Monday, April 30, 2012

The Symbology of Scepters

Royal Scepter
When you hear the word scepter what do you think of? Personally, I instantly imagine a rod of about two feet in length, something belonging to the 17th century or later. Something like the the thing pictured to the right. I have always been fascinated by Greek myth, and the kings of the Greeks were said to carry rods to display their station. I found this, when I was young, to be a very evocative image. Agamemnon with his rod of kings was an image that was long part of my consciousness.

In my mind, Agamemnon's rod of kingship looked something like a Roman baton of captaincy. That was a model I could use, mentally, to imagine a Greek king's symbol of office.

Then King Agamemnon rose, holding his sceptre. This was the work of Vulcan, who gave it to Jove the son of Saturn. Jove gave it to Mercury, slayer of Argus, guide and guardian. King Mercury gave it to Pelops, the mighty charioteer, and Pelops to Atreus, shepherd of his people. Atreus, when he died, left it to Thyestes, rich in flocks, and Thyestes in his turn left it to be borne by Agamemnon, that he might be lord of all Argos and of the isles. (Iliad, Book II)

A Russian Field Marshal's Baton
Evocative! But perhaps I should have read the next line more carefully when I was young, namely: Leaning, then, on his sceptre, he addressed the Argives. He is leaning on his scepter here, signifying something a little more than just the short rod of kings. No scepter, no matter how glorious, could possibly be leaned upon if it was a short rod.

Recently, I have been reading the Aeneid. Within, the traditional scepter of office of both the Greeks and the Trojans is referred to interchangeably as a rod, a scepter, and a staff. I decided to do some research on the matter.

The Greek word, rhabdos, as it turns out has several meanings. Rod, staff, wand, cudgel; all are encompassed here. So what did the ancient Greek kings carry? Were they small rods, as in the Roman rods of office given to a legate? Where they something more?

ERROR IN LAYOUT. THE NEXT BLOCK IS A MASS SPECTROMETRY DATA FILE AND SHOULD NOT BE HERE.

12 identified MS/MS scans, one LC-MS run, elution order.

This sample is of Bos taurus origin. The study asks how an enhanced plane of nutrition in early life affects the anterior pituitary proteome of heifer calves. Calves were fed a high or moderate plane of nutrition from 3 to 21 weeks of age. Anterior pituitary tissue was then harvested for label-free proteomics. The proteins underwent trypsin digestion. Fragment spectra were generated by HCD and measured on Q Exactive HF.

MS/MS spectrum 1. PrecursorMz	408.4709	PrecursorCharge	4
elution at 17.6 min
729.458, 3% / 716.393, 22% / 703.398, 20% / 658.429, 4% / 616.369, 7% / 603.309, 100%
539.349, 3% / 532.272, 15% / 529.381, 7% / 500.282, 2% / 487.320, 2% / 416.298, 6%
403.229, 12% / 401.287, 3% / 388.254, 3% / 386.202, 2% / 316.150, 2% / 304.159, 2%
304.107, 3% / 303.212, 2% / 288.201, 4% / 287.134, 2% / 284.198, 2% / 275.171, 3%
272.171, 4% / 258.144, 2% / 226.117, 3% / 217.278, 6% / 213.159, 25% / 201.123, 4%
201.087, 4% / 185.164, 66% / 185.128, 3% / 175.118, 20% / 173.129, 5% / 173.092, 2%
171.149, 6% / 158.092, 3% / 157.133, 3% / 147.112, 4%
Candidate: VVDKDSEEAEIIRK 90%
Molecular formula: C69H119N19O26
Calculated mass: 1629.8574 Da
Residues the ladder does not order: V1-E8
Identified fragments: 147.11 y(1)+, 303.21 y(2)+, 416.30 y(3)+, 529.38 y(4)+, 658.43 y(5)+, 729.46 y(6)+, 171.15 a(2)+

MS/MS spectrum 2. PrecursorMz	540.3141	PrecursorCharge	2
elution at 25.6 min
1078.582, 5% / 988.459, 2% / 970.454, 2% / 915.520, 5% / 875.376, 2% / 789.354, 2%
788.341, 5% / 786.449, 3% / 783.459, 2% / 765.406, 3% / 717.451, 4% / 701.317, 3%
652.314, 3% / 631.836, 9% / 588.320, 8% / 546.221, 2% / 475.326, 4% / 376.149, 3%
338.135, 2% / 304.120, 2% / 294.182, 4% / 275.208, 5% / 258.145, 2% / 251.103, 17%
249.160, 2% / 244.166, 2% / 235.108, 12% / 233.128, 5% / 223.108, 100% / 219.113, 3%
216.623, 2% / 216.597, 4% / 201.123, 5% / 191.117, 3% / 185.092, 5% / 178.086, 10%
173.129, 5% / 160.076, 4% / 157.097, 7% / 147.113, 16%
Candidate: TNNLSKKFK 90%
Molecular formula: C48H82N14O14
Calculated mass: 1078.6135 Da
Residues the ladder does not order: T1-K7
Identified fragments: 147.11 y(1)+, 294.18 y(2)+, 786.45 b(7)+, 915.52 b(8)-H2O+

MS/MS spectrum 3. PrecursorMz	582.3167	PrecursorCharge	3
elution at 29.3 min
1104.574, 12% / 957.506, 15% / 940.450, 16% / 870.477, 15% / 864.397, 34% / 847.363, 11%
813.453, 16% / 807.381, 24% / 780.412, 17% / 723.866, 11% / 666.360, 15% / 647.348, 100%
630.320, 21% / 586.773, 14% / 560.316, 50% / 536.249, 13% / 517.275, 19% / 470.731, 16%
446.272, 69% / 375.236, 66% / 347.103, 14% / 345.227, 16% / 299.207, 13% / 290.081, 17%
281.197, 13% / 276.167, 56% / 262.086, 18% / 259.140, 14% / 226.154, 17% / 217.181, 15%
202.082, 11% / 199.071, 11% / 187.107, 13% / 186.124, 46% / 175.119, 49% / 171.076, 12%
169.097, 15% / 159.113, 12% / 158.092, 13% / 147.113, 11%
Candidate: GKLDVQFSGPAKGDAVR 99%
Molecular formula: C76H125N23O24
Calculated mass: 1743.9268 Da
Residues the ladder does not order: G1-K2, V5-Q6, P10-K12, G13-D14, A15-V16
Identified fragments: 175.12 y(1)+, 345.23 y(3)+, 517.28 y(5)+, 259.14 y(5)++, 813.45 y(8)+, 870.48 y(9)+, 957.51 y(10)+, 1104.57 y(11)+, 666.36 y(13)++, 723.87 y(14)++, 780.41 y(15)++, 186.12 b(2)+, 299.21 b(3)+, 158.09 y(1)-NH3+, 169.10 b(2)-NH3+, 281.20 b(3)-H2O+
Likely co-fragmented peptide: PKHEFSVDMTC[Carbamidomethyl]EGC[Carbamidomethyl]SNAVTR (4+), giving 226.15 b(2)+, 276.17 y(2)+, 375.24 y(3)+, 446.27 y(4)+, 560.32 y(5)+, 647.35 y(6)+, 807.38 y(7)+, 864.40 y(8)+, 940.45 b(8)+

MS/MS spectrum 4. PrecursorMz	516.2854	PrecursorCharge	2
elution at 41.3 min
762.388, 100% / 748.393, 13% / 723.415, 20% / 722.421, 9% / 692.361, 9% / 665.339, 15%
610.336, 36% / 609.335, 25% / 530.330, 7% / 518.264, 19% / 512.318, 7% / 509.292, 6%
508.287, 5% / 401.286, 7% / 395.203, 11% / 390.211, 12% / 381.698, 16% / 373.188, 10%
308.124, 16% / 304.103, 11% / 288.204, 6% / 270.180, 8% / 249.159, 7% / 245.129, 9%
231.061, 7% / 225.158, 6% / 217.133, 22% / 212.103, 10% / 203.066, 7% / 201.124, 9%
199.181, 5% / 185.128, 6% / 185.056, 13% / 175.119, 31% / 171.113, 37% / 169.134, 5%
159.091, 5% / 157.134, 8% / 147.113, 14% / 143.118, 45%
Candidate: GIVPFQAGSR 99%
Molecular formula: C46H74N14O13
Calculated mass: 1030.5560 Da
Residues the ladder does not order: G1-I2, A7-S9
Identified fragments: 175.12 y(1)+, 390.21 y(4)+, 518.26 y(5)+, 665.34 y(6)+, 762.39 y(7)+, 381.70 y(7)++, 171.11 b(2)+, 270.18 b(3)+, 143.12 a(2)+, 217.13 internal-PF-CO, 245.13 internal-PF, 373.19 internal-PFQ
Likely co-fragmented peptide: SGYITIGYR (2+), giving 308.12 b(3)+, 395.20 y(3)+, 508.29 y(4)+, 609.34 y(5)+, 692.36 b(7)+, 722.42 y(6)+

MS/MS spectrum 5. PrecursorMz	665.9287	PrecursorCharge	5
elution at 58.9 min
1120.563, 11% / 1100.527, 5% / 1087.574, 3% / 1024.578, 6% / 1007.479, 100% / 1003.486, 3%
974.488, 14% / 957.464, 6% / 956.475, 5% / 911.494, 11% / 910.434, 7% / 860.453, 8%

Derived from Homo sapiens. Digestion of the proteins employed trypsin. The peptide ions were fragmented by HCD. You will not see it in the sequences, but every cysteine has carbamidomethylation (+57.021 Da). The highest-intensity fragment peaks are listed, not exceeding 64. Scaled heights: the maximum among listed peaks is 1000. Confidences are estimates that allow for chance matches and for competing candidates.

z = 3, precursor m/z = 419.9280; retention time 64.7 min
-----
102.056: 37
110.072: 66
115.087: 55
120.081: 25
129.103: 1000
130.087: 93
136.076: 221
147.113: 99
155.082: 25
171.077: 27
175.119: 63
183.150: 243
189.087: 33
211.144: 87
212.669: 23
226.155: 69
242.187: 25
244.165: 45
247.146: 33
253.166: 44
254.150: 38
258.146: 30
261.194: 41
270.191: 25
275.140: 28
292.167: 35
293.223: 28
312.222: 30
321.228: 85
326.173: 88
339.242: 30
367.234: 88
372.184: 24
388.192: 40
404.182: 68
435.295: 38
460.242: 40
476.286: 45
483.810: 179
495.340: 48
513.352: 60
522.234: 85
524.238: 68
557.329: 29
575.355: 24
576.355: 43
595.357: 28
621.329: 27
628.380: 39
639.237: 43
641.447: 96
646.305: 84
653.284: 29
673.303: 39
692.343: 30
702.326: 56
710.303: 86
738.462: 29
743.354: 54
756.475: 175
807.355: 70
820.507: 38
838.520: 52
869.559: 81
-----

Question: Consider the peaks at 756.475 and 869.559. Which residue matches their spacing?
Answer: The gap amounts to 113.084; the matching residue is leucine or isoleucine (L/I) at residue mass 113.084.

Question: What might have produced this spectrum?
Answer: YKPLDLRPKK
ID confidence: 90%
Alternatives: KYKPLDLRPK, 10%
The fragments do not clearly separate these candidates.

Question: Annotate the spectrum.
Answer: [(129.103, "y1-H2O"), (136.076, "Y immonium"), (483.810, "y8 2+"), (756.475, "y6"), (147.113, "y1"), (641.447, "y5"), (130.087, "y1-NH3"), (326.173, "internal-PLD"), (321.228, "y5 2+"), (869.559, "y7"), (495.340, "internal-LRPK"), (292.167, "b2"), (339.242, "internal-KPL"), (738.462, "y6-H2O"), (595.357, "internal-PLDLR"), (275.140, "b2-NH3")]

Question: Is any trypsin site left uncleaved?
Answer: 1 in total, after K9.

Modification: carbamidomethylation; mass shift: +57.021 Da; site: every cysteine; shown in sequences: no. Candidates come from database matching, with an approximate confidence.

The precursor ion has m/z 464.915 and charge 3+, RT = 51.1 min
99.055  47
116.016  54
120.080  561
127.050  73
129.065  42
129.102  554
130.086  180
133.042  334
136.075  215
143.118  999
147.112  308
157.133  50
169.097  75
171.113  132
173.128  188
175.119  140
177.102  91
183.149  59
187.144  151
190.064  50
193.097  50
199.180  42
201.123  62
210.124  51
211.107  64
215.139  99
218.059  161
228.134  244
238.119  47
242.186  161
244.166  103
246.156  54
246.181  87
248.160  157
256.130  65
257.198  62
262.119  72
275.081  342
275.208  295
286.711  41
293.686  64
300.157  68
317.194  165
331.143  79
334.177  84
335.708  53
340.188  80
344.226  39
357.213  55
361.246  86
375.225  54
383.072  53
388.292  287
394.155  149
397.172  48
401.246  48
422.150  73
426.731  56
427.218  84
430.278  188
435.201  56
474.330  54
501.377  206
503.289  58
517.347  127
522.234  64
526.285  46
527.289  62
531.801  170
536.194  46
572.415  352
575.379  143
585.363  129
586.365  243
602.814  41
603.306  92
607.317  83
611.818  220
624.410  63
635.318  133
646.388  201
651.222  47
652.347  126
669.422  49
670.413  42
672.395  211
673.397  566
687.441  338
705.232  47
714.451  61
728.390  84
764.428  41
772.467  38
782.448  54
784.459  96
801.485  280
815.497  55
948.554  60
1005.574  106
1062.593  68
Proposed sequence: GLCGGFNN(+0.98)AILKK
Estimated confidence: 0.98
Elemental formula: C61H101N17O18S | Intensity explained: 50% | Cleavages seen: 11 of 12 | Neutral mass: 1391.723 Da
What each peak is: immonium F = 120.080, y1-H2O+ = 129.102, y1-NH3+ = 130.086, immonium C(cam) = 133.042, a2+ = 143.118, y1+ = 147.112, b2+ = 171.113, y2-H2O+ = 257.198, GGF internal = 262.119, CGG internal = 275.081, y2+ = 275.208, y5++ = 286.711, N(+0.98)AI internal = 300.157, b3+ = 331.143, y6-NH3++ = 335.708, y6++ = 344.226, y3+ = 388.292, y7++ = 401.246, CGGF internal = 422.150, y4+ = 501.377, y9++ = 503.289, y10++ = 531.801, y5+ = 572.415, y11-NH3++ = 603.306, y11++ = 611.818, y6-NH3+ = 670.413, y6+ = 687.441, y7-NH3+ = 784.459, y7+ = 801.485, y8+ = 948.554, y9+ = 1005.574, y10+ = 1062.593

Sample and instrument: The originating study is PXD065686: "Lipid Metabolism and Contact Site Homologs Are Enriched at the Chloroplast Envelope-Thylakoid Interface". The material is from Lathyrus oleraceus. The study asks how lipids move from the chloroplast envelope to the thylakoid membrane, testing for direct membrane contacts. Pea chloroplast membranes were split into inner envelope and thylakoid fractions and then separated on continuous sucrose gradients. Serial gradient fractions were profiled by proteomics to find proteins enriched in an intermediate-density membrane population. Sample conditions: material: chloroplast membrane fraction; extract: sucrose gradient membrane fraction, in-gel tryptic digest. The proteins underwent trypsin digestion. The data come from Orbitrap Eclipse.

Zeus holding a staff or scepter
At one point, it seems, the scepters of kings were not simply wands or batons that they carried but were actual staves. The scepter upon which Agamemnon leans is a staff of office that was born not only by a king, but also by many priests. The staff appears to be associated with power and not just temporal power; it is intimately wrapped up with the divine force of Greek piety. Filtered through a modern lens, it might be considered semi-magical in its might. It certainly bears gravity with it, and informs all and sundry that he who wields it is worthy of respect and consideration.
Anchises on Aenaes' back, carrying his scepter of office; Ascanius, the son of Aeneas, follows with his father's staff and a bow
William Smith writes:

The original wooden staff, in consequence of its application to the uses now described, received a variety of ornaments or emblems. It early became a truncheon, pierced with golden or silver studs (Il. I.246, II.46). It was enriched with gems (Ovid, Met. III.264), and made of precious metals or of ivory (I.178, Fast. VI.38).
So we can see that the staff was already undergoing a sort of transformation into what we think of as a scepter.

Why is any of this important? What does this have to do with Dungeons and Dragons in specific or fantasy in general? I hear you clamor! But wait, for I promise to bring it around again to something dealing with the fantastical.

Staffs, as they are generally depicted, signify power. Indeed, the long staff is related to the kingly scepter, representing a grave power indeed and one that descends from the Gods, implying supernatural agency. Is it any wonder, then, that the modern notion of a wizard is often incomplete without reference to the wizard's staff? At its most basic, these are all phallic symbols meant to display the mightiness of one's manhood, of course, but there are more complicated social layers atop that.

Interestingly, wizards in fantasy are often depicted as defying the traditional hierarchies of power. They can advise kings even when they themselves are baseborn, and they can talk back to feudal lords because of the fearsome powers at their command. This is directly expressed in the lesson of the staff, which may also serve (as Tolkien says) as a "prop for old age," or as the walking stick of a weary traveler. Wisdom, power, and outsidership combined in one fell package? Sounds wizardly to me!

Let us not forget another prototypical ur-wizard figure, the wandering magician and knowledge-seeker who leans upon his staff or spear but comes from a non-Mediterranean background: Odin.

Grandaddy Wizard, Odin the All-Father (interestingly, an appellation also given to Zeus as "father of all" or Ius Pater/Jupiter in Latin)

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